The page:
5. See if you can get other allied groups interested by showing your own interest, ie the Sierra Defense Fund, Earthwild, MEC, and so on.

6. Demand further consultation

7. Currently we are at the point where we need to sway public opinion and raise awareness.

However, if all else fails, don't get mad, simply disrupt, foment, and protest . The Monkey Wrench Gang.

Have you read Edward Abbey?

Important Addresses
CEO,Hydro Québec, 75 boul René Levesque, Montreal, P.Q., H2Z

Tabaret is a Bad Idea (Part Two)

Les Amis de la Riviere Kipawa is poised to use an application to the Federal Court to issue a Writ of Mandamus to ensure the Minster does what he is supposed to do, protect the public's right to navigate the water control structure at Laniel, Quebec using the Navigable Waters Protection Act. (see

In the now gutted Navigable Waters Protection Act lay the means by which the Minister of Transport could keep the public right of passage down our great Canadian Heritage, our rivers and streams which are threatened especially by resource corporations and power brokers such as Hydro Quebec.

These powerful entities continue to petition that 'this' river or 'that' stream is not navigable and therefore not protectable.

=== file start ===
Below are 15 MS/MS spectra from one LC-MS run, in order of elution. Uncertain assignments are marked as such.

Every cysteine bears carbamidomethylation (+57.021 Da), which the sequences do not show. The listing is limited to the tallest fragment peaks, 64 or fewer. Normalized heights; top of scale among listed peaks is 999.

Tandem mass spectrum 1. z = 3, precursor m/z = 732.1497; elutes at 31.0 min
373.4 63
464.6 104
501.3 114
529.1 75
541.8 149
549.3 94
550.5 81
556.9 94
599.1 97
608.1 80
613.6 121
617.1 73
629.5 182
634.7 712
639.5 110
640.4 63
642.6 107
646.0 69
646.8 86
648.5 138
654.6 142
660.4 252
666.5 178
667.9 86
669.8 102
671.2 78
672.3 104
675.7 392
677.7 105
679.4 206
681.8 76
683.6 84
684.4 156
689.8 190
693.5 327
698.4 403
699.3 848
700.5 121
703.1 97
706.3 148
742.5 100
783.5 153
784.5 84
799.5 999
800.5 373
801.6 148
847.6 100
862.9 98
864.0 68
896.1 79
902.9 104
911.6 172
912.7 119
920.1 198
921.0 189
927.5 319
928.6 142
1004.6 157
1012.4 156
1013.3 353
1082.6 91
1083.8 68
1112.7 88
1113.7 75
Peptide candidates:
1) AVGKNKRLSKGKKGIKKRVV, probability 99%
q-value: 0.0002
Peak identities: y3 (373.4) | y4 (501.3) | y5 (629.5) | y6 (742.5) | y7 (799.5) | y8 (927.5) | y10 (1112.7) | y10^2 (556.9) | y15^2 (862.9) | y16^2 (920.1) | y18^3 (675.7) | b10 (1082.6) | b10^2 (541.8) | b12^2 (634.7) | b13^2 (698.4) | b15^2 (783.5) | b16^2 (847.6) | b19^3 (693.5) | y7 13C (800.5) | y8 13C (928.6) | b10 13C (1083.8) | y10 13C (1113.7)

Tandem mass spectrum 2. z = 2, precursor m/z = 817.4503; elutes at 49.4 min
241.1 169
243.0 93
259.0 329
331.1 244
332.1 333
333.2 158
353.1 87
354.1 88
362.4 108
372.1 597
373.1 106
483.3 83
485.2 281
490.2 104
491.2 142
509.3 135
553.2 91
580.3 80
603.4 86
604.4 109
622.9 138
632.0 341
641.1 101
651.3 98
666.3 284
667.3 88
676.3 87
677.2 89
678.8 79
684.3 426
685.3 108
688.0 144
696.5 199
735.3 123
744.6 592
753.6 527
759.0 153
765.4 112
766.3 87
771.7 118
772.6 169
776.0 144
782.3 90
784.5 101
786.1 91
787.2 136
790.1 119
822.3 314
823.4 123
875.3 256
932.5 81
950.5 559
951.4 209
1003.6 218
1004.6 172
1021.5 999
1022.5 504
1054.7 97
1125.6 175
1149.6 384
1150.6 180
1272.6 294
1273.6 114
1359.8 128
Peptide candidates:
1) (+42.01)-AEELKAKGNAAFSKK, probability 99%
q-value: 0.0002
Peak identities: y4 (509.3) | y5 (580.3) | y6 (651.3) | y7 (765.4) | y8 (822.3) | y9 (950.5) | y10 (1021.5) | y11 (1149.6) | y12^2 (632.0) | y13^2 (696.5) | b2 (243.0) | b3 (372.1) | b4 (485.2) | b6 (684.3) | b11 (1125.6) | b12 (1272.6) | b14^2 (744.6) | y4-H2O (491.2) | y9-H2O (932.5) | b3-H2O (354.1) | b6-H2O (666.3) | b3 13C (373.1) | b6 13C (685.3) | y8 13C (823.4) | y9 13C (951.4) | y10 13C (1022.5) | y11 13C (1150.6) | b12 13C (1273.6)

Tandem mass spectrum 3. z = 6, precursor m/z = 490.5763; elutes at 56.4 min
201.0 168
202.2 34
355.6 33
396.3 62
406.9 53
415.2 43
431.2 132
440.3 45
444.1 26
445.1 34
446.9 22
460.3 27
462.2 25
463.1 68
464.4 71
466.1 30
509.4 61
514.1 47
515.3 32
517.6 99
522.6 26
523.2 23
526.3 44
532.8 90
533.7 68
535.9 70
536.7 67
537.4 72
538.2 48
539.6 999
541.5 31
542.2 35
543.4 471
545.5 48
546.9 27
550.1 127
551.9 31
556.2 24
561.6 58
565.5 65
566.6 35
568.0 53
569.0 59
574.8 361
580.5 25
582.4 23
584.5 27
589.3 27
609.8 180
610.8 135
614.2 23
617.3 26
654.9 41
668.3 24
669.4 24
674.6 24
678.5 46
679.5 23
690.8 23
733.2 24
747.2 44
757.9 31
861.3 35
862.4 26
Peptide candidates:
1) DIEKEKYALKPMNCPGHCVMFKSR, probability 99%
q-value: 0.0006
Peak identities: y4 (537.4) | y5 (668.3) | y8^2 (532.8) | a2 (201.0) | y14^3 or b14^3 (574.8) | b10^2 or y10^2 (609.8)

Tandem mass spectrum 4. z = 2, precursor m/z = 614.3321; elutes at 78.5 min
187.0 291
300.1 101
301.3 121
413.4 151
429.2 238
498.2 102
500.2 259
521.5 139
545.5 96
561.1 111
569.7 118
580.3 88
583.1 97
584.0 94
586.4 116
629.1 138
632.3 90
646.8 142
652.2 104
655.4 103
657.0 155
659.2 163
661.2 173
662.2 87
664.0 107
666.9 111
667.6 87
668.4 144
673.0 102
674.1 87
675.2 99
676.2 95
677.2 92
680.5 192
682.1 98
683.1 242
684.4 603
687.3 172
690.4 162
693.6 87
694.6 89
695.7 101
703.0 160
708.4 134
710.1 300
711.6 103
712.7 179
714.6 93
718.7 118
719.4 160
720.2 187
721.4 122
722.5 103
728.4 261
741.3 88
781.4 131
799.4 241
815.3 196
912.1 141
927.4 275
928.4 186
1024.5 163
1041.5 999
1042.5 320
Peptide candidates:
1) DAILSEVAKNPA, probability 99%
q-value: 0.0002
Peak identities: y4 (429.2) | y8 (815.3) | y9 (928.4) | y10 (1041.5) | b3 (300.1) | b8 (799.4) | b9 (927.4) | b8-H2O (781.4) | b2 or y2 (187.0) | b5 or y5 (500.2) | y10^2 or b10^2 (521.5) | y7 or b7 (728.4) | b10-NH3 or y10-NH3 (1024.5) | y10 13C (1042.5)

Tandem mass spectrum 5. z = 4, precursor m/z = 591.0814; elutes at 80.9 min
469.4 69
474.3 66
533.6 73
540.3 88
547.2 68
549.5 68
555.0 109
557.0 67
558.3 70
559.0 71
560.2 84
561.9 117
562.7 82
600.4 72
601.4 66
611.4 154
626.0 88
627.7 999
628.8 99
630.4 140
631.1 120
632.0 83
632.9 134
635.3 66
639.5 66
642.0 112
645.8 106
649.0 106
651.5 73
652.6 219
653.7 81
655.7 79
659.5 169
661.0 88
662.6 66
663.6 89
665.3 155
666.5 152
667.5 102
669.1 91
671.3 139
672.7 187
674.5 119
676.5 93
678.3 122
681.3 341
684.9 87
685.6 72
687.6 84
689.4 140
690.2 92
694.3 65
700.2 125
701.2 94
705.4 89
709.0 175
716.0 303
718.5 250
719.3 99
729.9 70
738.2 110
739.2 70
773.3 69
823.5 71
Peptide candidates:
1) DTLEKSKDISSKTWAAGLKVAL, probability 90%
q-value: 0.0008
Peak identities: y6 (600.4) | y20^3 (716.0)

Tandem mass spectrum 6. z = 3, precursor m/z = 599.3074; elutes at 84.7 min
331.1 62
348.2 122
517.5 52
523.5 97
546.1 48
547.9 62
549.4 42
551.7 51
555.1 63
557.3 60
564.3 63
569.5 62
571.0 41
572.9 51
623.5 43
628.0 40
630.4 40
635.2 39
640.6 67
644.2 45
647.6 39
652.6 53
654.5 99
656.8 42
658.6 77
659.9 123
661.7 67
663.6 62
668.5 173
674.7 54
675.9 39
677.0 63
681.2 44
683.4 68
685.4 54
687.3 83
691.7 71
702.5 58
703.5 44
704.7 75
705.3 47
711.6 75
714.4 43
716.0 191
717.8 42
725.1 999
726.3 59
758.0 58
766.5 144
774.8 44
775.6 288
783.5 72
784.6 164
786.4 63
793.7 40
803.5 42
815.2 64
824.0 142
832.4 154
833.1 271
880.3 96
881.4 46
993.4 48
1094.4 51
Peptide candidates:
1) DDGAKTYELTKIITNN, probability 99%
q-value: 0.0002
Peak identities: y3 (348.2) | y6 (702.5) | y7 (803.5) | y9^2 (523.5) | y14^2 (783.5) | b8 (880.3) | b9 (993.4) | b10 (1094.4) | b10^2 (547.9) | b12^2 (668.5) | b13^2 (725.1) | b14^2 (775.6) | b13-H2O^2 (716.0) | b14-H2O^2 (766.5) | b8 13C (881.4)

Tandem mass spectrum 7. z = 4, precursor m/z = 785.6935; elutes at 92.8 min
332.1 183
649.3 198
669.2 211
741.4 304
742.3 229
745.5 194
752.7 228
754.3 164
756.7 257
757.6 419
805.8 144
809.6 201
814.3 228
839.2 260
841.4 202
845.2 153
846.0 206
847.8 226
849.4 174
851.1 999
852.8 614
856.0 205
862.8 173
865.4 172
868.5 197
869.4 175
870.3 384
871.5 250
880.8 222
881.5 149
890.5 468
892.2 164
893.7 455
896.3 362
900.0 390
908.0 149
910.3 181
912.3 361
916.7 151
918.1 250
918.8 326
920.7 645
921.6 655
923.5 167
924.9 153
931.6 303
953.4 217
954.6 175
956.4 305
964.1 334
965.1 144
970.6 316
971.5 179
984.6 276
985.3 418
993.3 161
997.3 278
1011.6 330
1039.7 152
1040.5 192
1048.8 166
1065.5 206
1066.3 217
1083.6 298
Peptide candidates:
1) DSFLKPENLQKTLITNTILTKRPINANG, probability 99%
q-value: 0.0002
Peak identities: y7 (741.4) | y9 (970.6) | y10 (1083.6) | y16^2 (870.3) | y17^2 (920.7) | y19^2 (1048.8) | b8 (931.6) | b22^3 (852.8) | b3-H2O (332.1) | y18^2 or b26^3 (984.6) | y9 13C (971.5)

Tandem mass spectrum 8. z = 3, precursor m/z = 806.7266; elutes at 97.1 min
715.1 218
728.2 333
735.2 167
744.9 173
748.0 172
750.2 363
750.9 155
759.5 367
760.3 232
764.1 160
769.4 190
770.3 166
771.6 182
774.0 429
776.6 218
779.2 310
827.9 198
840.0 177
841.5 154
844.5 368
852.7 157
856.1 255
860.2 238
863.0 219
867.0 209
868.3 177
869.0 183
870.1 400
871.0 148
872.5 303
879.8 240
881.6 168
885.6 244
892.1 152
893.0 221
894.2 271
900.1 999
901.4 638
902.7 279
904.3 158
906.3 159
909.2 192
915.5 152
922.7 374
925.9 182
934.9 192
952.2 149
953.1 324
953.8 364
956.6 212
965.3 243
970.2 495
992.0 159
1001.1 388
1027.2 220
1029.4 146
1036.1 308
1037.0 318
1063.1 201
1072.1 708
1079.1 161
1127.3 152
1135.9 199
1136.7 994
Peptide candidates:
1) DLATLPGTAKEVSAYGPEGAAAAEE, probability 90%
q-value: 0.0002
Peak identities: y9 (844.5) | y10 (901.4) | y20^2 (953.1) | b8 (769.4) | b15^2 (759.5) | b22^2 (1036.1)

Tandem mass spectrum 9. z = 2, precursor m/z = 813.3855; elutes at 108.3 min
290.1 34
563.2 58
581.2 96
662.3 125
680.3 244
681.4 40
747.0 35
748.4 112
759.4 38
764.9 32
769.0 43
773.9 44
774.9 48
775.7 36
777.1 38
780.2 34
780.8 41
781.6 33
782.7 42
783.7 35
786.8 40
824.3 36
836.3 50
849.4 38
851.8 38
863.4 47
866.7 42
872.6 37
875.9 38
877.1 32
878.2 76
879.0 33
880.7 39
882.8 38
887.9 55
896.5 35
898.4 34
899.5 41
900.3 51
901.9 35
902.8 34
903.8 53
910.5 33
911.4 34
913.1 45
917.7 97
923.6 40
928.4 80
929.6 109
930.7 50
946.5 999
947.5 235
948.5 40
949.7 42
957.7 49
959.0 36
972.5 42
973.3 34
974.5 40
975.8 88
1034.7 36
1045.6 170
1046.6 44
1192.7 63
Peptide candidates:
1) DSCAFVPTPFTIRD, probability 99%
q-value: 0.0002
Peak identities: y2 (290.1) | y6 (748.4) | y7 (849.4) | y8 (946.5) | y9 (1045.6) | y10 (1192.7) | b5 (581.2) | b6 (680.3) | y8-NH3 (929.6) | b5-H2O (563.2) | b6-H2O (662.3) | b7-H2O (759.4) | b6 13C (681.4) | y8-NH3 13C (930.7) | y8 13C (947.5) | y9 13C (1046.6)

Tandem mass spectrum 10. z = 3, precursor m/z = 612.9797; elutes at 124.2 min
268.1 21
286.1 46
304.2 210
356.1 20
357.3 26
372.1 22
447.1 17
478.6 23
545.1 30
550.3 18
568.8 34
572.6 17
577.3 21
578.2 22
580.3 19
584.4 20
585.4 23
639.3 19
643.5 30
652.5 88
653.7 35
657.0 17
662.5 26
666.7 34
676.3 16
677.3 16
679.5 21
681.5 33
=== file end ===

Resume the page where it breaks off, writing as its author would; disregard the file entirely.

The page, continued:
I don't say that dams and bridges should not be built, only that if they are, historical navigation rights should be considered and preserved by making reasonable accommodations for recreational boaters.

It is the Minister of Transport, in exercising the right to allow or disallow work on or over a navigable waterway is what keeps boats and recreational boaters plying our waterways.

To many recent cases launched in the Federal Court concerning the Navigable Waters Protection Act, most recently the case of the Humber Environment Group of Cornerbrook Newfoundland versus the Cornerbrook Pulp and Paper Company indicates that the important oversight is not being faithfully performed. Have we really come to the point now where we must say "such and such a stream is one foot deep, possessing so many cubic feet per second flow and so on?" The answer to this is... YES!

The honourable Mr. Justice John A. O'Keefe, ruled that it had not been shown that the river was navigable. How convenient was that to the Minister? But either the Minister of Transport acts to protect our rivers and streams as a public right or he does not and that means rivers and streams currently enjoyed by kayakers and canoists.